rat perirhinal cortical firing represents more than one object characteristic

Posted comment on ´Neural Correlates of Object-Associated Choice Behaviour in the Perirhinal Cortex of Rats` by J-R. Ahn and I. Lee published in Journal of Neuroscience 28th January 2015, vol 35(4) p. 1692


The aim of Ahn and Lee`s study was to investigate whether in rats the perirhinal cortex was involved in the neural correlates relating to the visual processing of just objects, as in the case of primates, or whether other factors such as location and choice were also recorded. Rats were trained in an object-cued spatial choice (OCSC) task which required them looking at a picture on a screen which was then removed and replaced by two discs. The study rat had to press where the picture had been shown. If the press response was correct, the rat was given a food reward and a sound played. Once the rats were trained appropriately, hyperdrive (a microdrive array of 16 tetrodes) implantation surgery was performed in the right hemisphere close to the perirhinal cortex.
The rats were also tested to discern ambiguity in the given pictures. In these ambiguity sessions (AMB) the objects were changed using computer software into a range of 12 different pictures for each object. A reward was given for the correct location of half the images closest to the appearance of the standard object. Involvement of the perirhinal cortex was investigated by implanting cannulae with either saline (control) or muscimol, a GABA receptor agonist. The spread of the muscimol was observed using epifluorescence microscopy and head and eye direction was also recorded. The activity of 100 neurons in the area was measured and this was recorded twice – once in the pre-choice period (object onset to choice) and once post-choice (choice to food-tray entry plus auditory feedback).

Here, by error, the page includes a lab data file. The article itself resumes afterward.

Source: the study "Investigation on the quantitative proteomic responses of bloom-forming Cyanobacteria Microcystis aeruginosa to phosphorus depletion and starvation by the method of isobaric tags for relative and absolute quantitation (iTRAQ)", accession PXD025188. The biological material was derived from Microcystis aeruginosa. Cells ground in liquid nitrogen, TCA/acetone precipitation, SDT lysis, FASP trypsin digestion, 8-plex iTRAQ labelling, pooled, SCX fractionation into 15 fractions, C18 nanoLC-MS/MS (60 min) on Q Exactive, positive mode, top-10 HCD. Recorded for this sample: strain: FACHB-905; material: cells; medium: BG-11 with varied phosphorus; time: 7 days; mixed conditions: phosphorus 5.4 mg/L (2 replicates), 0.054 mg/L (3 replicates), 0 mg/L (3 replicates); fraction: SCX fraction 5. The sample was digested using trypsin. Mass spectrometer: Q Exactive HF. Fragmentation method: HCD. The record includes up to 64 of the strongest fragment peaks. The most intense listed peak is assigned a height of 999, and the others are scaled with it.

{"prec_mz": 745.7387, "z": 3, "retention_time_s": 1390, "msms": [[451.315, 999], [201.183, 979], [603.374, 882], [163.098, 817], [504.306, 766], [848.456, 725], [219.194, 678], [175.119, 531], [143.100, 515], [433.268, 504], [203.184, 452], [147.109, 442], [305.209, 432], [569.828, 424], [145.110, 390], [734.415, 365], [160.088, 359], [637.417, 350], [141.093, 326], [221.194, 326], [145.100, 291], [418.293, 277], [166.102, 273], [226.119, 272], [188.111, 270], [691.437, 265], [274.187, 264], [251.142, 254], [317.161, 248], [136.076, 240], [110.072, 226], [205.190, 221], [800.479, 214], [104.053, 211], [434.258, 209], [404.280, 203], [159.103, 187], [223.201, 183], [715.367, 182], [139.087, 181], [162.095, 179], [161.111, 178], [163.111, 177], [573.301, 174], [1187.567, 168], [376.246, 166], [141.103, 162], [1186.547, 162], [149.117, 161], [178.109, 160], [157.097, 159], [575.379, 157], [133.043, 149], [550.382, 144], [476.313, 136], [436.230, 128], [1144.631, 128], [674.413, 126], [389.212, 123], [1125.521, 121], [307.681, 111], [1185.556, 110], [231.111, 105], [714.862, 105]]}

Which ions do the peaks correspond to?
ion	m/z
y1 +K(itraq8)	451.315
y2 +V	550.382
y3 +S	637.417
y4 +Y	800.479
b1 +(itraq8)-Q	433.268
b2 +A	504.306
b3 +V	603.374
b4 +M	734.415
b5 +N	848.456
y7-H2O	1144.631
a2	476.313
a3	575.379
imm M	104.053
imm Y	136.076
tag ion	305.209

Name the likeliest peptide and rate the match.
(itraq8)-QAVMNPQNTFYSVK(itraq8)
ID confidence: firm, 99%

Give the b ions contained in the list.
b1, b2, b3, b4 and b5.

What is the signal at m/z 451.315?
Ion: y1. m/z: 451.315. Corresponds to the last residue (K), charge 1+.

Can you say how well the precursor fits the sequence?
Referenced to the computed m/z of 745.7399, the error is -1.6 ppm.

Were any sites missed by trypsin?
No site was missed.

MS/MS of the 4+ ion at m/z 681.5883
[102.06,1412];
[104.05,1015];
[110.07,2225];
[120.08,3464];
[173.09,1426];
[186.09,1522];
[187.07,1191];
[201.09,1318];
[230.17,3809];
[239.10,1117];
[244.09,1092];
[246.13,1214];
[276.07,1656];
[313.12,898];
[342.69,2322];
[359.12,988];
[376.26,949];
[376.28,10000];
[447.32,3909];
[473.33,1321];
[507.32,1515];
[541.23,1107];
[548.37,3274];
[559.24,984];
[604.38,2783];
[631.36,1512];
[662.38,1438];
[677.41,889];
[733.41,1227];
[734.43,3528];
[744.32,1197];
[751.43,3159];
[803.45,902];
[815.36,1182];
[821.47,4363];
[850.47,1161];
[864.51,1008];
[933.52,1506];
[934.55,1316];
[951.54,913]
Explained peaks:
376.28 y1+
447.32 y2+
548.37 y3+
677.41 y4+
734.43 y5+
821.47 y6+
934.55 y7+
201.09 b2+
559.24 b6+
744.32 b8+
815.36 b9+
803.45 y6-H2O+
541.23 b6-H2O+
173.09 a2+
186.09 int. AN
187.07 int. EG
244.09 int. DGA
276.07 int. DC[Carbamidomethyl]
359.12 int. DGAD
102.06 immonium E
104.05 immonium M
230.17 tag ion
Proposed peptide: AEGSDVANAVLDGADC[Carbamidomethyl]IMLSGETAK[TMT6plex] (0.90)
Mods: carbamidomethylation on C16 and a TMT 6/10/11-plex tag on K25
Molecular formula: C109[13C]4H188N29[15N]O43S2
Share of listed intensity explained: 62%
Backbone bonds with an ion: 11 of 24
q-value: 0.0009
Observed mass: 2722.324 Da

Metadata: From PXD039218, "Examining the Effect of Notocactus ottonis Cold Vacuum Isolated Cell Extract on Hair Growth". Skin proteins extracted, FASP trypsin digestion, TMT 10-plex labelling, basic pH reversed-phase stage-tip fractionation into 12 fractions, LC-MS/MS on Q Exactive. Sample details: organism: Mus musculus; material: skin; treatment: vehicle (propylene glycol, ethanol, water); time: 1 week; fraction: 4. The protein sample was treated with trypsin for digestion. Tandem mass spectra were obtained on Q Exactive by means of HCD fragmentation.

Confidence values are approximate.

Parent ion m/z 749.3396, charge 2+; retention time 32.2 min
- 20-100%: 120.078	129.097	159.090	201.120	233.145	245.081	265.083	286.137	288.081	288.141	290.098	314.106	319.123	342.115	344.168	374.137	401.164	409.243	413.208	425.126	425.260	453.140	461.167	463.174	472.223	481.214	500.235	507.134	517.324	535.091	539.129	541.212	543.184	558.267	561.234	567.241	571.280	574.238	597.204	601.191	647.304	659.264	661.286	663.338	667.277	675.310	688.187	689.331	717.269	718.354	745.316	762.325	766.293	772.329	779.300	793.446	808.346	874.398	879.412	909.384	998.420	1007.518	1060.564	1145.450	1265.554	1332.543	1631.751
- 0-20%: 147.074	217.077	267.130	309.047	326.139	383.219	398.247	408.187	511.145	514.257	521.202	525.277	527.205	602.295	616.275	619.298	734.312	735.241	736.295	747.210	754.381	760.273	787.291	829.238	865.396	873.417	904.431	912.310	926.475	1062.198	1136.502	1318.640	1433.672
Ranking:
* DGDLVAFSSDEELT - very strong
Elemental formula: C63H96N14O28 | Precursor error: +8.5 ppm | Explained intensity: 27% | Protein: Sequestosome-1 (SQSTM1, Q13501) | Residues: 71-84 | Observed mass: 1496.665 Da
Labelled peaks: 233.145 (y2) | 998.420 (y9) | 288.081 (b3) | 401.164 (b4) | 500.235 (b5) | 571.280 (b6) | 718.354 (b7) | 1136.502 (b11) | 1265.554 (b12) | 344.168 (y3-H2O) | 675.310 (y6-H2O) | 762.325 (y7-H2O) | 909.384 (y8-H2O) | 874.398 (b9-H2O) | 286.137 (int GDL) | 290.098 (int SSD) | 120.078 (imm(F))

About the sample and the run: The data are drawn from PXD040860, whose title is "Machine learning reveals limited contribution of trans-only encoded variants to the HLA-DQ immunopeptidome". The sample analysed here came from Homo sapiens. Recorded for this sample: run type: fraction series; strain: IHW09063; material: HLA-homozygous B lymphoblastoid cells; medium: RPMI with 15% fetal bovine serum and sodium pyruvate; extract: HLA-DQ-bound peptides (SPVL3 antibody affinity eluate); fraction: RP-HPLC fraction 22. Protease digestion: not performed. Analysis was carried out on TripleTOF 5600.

Ahn and Lee found that the perirhinal cortex was required for their OCSC task with 80% correct responses for the standard objects session and 70% for the AMB depending on the level of picture ambiguity. Use of muscimol indicated that normal responses were mainly located in the A36 area which has rich visual inputs. Muscimol led to a decrease in standard performance indicating perirhinal involvement of GABA dependent neurons.